When I say my grandfather grew tomatoes, I really mean it. It was only a hobby, but he still sold about 10,000 plants every spring, and those that didn’t sell, he grew himself. All of my family grew tomatoes. We didn’t think twice about them back then.
Well, I think about tomatoes now. For many Alaska gardeners (me included) they are THE premier edible crop to grow. This is in part because they are easy to grow. They also come in thousands and thousands of varieties, and they have become a staple in our diet, which makes them useful. Most important, a tomato right off the vine beats a store-bought fruit any day!
What really gives growing tomatoes cachet in Alaska, however, is that for the most part they require a greenhouse (though in these days of global warming the lucky can grow some in a sunny, wind-protected location). Requiring a greenhouse makes them part of the Vegetable Royal Family, along with peppers and okra.
I get lots of tomato questions. The most frequent is why someone’s tomatoes are not flowering. Since tomatoes are so easy to grow, many simply plant them without knowing there are two types of tomatoes: determinate (aka bush) and indeterminate (aka vining). So, the answer to the not-flowering mystery depends on which you have. The determinate types flower and produce fruit all in one short period of time, and that is pretty much it, tomato-wise, for the rest of the season. Indeterminate varieties bloom a bit later, but continue to do so throughout the season, even as earlier flowers produce fruit. They will continue as long as the temperature is warm enough.
So, why no flowers? It could be either too early for indeterminate plants, or you have bush types and they are finished growing. Of course, there are lots of other reasons, one being too much fertilizer, especially nitrogen.
How about powdery mildew on leaves? As we hit the rainy season of August, it is important to ensure not only pollination of flowers -- pollinating insects might not fly in wet weather -- but also provide adequate air circulation to prevent powdery mildew. This is a catch-all term for fungal diseases that cause white and gray powder on the leaves. If you have it, get rid of the plants and get a fan ASAP to try and prevent it from taking hold on your other plants.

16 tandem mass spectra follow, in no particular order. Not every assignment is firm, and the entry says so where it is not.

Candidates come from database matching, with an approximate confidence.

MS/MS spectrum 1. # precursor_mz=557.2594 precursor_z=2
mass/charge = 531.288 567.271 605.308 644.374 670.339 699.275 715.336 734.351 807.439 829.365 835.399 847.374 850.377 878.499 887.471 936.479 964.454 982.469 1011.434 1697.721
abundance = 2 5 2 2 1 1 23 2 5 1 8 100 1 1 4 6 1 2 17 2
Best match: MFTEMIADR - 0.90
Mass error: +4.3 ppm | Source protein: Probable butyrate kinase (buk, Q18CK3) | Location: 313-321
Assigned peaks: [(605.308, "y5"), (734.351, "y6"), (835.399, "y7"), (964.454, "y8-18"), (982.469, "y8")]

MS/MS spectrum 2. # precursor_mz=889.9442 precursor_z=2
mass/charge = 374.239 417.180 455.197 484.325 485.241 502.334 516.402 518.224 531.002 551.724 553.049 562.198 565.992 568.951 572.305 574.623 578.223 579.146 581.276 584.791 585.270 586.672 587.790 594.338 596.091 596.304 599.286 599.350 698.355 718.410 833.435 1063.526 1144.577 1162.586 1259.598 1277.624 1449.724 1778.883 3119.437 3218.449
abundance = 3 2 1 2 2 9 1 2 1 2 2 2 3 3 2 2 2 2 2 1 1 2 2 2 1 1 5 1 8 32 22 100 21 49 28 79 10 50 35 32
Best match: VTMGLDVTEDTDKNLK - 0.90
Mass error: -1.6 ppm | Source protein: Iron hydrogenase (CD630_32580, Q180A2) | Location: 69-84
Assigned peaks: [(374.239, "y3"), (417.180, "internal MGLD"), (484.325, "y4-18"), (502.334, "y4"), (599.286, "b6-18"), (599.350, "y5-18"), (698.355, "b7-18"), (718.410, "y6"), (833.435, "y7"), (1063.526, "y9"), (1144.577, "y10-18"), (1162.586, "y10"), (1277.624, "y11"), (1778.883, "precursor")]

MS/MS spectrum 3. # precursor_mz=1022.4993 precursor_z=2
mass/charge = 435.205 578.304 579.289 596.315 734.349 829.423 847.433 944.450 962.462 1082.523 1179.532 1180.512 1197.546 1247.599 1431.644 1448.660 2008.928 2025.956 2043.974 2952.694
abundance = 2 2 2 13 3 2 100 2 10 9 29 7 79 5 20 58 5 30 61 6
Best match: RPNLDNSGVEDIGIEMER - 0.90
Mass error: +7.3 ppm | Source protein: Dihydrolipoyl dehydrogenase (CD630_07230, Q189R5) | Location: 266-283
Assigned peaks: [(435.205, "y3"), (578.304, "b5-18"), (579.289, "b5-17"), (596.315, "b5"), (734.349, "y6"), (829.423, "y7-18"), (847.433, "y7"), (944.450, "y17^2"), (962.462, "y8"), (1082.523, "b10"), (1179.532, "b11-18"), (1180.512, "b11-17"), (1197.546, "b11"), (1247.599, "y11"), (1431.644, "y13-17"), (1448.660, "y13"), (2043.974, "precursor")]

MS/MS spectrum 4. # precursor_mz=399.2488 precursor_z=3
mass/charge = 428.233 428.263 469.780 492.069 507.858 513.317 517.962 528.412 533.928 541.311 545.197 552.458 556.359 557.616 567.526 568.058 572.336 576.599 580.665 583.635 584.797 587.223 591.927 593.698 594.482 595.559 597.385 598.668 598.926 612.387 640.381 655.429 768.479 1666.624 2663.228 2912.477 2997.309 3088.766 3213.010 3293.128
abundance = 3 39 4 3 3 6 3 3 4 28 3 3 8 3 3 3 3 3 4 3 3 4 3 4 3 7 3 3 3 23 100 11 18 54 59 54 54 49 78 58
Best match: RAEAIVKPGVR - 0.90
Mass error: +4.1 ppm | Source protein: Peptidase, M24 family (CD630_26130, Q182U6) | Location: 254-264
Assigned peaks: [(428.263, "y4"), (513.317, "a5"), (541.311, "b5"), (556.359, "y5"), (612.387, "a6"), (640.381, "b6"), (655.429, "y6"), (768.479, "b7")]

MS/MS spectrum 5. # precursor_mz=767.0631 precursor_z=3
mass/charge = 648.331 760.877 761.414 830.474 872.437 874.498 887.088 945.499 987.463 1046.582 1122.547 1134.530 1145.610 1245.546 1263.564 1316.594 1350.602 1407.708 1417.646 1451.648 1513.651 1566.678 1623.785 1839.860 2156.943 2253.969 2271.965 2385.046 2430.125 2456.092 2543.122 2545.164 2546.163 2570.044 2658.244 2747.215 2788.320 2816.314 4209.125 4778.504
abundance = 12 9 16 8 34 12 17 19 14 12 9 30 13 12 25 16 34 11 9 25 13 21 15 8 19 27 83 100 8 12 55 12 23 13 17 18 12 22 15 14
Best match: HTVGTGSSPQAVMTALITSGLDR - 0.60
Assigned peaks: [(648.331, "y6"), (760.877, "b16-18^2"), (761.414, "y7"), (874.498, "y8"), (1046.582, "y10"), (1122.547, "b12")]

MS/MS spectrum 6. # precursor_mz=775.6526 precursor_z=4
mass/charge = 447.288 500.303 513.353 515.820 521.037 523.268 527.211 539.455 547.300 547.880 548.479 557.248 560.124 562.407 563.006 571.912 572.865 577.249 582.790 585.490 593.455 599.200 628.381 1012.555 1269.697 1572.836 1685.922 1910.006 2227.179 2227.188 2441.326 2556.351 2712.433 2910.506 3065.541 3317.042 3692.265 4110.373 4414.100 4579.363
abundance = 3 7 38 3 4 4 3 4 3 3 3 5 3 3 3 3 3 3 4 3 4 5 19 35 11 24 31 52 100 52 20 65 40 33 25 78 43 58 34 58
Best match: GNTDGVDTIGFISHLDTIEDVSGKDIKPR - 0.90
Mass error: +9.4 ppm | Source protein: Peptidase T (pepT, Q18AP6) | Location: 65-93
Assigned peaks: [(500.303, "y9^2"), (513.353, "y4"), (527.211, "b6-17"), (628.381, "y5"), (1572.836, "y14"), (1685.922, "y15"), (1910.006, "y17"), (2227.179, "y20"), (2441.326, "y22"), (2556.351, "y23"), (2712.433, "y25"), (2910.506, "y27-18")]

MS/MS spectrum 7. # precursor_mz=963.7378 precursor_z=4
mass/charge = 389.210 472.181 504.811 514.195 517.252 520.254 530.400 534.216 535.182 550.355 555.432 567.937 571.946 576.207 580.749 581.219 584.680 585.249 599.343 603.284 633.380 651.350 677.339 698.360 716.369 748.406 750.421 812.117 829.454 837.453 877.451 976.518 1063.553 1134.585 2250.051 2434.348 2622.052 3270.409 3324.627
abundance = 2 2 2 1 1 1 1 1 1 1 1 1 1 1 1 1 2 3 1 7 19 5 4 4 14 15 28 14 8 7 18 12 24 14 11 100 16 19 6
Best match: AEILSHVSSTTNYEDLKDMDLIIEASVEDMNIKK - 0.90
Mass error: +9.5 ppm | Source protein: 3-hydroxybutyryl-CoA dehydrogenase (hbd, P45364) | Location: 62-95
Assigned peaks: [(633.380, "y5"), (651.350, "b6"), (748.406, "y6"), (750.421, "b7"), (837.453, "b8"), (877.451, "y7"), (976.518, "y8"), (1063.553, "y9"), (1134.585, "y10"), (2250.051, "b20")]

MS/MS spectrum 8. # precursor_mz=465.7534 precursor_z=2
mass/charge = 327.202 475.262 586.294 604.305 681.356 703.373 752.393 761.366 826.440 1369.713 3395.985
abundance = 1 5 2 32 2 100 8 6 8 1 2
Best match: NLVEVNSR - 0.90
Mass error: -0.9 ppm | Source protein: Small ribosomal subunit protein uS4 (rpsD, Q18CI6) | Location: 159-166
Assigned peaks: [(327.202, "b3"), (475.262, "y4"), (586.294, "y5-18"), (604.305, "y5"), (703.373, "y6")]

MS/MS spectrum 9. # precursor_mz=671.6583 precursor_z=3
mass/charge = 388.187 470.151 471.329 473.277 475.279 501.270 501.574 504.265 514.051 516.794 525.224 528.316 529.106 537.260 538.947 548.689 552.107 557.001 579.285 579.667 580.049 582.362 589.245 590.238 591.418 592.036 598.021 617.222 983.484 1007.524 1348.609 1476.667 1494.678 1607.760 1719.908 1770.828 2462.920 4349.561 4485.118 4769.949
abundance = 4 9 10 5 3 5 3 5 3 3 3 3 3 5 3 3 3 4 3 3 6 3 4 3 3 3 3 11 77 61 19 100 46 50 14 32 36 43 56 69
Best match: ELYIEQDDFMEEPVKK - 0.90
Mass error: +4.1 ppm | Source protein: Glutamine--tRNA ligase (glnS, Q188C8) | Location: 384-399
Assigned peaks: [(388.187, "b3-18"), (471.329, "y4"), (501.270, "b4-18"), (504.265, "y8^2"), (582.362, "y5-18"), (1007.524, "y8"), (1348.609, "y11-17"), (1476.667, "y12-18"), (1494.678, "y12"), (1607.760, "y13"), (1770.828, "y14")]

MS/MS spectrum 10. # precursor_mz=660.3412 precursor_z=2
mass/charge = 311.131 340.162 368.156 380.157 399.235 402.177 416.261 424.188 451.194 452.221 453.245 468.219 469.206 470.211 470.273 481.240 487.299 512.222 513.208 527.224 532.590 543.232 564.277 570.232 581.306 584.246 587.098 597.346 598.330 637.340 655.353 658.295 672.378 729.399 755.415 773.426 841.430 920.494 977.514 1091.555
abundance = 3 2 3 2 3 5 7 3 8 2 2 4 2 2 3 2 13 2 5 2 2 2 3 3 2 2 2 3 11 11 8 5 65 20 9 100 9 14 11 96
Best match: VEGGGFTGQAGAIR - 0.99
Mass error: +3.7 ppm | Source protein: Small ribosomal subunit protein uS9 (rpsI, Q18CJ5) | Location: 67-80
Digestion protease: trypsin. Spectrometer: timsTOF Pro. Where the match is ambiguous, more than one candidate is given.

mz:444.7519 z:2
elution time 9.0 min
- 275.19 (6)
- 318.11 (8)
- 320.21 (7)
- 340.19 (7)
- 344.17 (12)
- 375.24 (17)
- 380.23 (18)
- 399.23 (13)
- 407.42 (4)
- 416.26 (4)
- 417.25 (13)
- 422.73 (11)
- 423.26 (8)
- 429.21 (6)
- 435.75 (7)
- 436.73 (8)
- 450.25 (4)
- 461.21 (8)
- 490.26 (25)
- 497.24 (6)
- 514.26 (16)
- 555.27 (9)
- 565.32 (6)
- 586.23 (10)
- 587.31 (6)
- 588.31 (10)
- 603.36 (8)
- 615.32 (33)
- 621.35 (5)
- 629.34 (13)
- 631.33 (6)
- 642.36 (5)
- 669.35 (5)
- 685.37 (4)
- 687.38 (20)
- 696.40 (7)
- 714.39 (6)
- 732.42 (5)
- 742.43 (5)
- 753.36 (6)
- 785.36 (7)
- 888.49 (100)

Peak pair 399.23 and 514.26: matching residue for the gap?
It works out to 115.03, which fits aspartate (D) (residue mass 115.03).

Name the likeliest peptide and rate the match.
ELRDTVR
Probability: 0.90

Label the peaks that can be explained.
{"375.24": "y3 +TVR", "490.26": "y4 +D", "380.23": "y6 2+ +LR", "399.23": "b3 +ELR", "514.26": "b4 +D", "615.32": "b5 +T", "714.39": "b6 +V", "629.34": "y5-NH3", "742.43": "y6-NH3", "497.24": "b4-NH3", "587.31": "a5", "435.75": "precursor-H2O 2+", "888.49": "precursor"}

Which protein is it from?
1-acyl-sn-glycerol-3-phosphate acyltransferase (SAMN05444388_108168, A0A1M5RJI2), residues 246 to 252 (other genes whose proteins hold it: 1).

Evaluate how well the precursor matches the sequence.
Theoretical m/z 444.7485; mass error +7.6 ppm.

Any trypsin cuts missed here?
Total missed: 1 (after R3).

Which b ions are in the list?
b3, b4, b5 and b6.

Some folks are complaining about a deformation known as cat facing. This is a condition evidenced by folds, scarring and deformities at the blossom end of the fruit. No one knows what really causes it. It could be too much nitrogen fertilizer. It could be too heavy pruning. Or thrips hitting the flowers at the right (or wrong) time might be the cause of it. Epsom salt does not cure it. Don’t provide nitrogen if you do feed your plants, and don’t prune anymore!
Then there are all the questions about leaf problems, such as leaves turning yellow and displaying black spots. In fact, I have learned that the list of possible causes for this and other tomato leaf problems is almost endless: Septoria Leaf Spot, Anthracnose, Fusarium, Verticillium Wilt, Early Blight, Late Blight, Mosaic Virus. Similarly, there are any number of reasons why your plants are dropping flowers. Too cool nights? Blossom-End Rot?
I have garden writing friends who make a decent income off of books describing these diseases and many more. You might want to check one or two out. However, if your plants have a symptom, use your computer browser, and describe your problem in your search engine. Or just use”tomato leaf problems” or (tomato bud drop) and scroll through images. You should get some pretty good information on what is ailing your plants.
Finally, yes, it makes sense to grow tomatoes upside down. We stake tomatoes, even the bush types, because without stakes tomatoes would grow as they do naturally, sprawled out on the ground. They are vines. Growing them upside down simply eliminates the need for staking, and fortunately the plant doesn’t care which way it is oriented.
Jeff’s Alaska garden calendar
Potatoes: Don’t stop hilling. Only the tips should remain uncovered.
Lettuces: Harvest when ready. If you wait, they will turn bitter.
Butter and eggs. Egads. It is a bad year. Get yours and toss the flowers.
Watermelon berry (Streptopus amplexifolius). We have more berries than just blueberries! These edible fruits are ready to harvest right now.
Mow a pattern in your lawn contest: Send me your pictures with subject heading “lawn patterns.” Winner gets an autographed copy of one of my books.
Plant a row for the hungry: Don’t let your food go to waste. Share it with those that need it.
[Because of a high volume of comments requiring moderation, we are temporarily disabling comments on many of our articles so editors can focus on the coronavirus crisis and other coverage. We invite you to write a letter to the editor or reach out directly if you’d like to communicate with us about a particular article. Thanks.]